The political and social issues just keep coming in hits I can’t seem to process, let alone blog about. So, I’ve decided to work on that annotated bibliography I promised here. Hopefully it will give other up-and-coming writers a helping hand, although it’s a steadying hand from the side, not pulling you up from a higher place. This first installment addresses the issue of getting your butt into the chair and making a start.
Stephen King’s “On Writing” (Pocket Books, New York 2001) is the first book that helped me realize it was ok to write the way I was already writing. High school taught me the proper way to write, with outlines and stuff, but I spent more than twenty years with little to no actual writing, just outlines and notes. When I turned forty-five some mental block must have released, and I started writing prose every free moment. After a year of writing I realized I should do something with it, and started looking for answers. Stephen King (by way of a used book store) stepped in. His own story of writing–ignoring people who said it was trash, learning to streamline it for readability, his lucky break that lead to a prolific career–all gave me hope. I was late to the game, but so what. Here is the place I learned to just write. Write until it’s done. Butt in chair. Just write. Let it suck. Just finish. If you do, you are way ahead of all the writers that want to find the time to write but never do, and there are legions of them.
Terry Brooks’ “Sometimes the Magic Works” (Ballantine Books, New York 2003) was back to the proper way to write, with outlines and plans, but he added a caveat to his advice. It’s ok to write without a plan, it is STILL writing, and writing is the important bit. The only bit. His gentle suggestion to organize, outline, and analyze after the story is finished, so you know where you flubbed and need to revise, was the best advice I ever received. His story of being the rebound guy after Tolkien, and often maligned for being a copy-cat (despite their ways of telling a story being completely different) was a nice added bonus. Another author’s story of his lucky break gave me hope to someday be so lucky, but I had to write something first.
If fear of failure is your issue, and it’s keeping your butt out of the chair, give “Art & Fear” (Capra Press, Santa Barbara 1993) by David Bayles & Ted Orland a try. The advice is general, for artists of every type, but the issues we face are nearly identical. You have the right to express yourself, and it can be a real job–that you are paid to do–if you work to master your medium. Art is work. Inspiration leads to the drive for mastery, then mastery frees you to work inspired and unfettered. Put your butt in the chair and write. Become the wordsmith, dialogue master, builder of worlds, and teller of tales. Breathe out words like air, until you find your writing voice.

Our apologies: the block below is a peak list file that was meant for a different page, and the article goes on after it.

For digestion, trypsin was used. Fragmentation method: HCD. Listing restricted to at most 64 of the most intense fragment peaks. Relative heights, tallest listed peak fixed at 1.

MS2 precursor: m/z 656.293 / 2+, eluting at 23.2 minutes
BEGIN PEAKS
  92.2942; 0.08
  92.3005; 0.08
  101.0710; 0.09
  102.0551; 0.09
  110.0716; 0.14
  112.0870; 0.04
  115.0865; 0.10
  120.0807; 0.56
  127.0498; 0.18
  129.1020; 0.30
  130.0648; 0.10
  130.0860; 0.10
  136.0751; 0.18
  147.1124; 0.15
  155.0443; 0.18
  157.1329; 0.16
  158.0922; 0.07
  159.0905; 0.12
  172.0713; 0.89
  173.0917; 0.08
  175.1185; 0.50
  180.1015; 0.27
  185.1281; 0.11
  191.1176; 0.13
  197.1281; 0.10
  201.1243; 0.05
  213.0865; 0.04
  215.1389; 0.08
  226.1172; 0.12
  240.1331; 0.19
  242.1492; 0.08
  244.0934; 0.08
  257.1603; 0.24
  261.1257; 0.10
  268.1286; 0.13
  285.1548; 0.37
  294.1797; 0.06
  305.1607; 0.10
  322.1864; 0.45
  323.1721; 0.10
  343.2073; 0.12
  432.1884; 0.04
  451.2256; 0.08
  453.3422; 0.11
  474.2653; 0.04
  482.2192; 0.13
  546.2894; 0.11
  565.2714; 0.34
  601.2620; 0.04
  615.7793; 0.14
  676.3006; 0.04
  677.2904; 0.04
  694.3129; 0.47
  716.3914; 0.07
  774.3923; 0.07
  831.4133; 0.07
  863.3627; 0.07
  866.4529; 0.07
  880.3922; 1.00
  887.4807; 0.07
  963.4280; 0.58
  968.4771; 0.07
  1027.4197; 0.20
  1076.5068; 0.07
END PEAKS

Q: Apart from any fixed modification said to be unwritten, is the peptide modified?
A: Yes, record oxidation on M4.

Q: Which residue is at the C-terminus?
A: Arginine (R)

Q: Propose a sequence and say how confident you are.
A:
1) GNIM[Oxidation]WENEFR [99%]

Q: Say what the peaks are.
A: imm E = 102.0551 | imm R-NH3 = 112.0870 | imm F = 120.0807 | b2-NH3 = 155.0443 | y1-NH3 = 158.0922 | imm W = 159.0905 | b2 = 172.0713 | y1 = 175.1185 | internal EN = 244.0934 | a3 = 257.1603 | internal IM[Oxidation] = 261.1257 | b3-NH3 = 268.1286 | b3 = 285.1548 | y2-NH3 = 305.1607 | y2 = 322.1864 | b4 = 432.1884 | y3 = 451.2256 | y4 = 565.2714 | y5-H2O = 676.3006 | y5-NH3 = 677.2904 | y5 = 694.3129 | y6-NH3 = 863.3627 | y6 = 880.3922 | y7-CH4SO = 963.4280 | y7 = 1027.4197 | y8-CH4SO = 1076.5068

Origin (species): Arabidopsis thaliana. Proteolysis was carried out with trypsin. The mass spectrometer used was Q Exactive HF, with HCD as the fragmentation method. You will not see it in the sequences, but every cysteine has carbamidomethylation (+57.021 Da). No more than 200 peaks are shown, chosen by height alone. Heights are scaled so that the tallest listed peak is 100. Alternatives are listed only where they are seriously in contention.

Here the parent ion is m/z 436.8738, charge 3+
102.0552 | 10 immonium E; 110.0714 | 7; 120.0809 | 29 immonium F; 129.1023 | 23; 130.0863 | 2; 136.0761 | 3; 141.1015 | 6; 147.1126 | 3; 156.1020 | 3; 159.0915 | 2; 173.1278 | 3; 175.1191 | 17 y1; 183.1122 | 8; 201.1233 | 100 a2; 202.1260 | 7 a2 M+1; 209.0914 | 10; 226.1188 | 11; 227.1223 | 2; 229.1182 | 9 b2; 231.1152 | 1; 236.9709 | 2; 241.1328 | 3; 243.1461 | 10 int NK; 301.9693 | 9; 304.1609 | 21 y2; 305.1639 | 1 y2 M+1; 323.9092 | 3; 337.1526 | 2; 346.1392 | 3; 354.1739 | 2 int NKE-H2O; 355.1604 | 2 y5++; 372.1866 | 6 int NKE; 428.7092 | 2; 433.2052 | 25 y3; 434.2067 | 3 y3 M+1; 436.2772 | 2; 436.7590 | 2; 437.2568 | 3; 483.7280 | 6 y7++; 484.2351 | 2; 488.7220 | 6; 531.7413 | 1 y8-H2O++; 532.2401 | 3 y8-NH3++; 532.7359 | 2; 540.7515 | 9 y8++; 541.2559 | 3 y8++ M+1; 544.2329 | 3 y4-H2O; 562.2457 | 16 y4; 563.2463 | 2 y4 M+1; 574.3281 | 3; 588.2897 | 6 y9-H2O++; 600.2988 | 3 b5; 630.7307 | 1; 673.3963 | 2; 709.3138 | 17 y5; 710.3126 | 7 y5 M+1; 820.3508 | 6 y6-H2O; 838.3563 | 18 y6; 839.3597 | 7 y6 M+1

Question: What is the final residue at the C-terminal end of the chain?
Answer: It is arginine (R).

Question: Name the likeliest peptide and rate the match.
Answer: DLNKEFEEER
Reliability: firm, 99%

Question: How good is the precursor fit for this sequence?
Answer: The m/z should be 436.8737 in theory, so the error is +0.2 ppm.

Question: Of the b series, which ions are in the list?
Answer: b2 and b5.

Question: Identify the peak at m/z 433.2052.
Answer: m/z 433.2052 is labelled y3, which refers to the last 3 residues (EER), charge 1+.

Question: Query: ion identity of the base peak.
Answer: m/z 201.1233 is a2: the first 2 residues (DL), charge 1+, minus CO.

If inspiration is your problem, then “Writing From the Inner Self” (Harper Perennial, New York 1991) by Elaine Farris Hughes is helpful. This isn’t a problem of mine, being a victim of too many ideas, but while perusing through the book I discovered many ways of approaching a plot hole or dry patch. It’s worth having a copy on your self for stuck-in-mental-quicksand days. There are also thousands of places to get daily writing prompts and inspiration programs. I follow a couple on WordPress and Facebook.
If your blocks go deeper, and you have a scientific bent to your thinking, then “The Midnight Disease” (Houghton Mifflin Company, Boston 2004) by Alice W. Flaherty digs into the biology, psychology and philosophy of writers and why they write. She writes as both a neurologist and a person suffering/blessed with hypergraphia. Some may think she is biased because of her condition, but I think it adds a depth of understanding to the issue of the sometimes fragile/sometimes titanium nature of the writer’s brain.
These are the most helpful of the books that I have read to date on the issue of “Butt in Chair”. I have “Bird by Bird” on my list, but haven’t managed it yet in the whirlwind of writing, revision, editing, blogging, social branding, and networking I’ve experienced in the last two years. I’m a big proponent of “When the student is ready, the teacher will appear,” so I’m keeping my eye out.
I hope you find this list useful. Next week, unless I get distracted (squirrel!), we will take a look at analyzing your manuscript, tentatively tilted “Monster in My Manuscript.” Until then…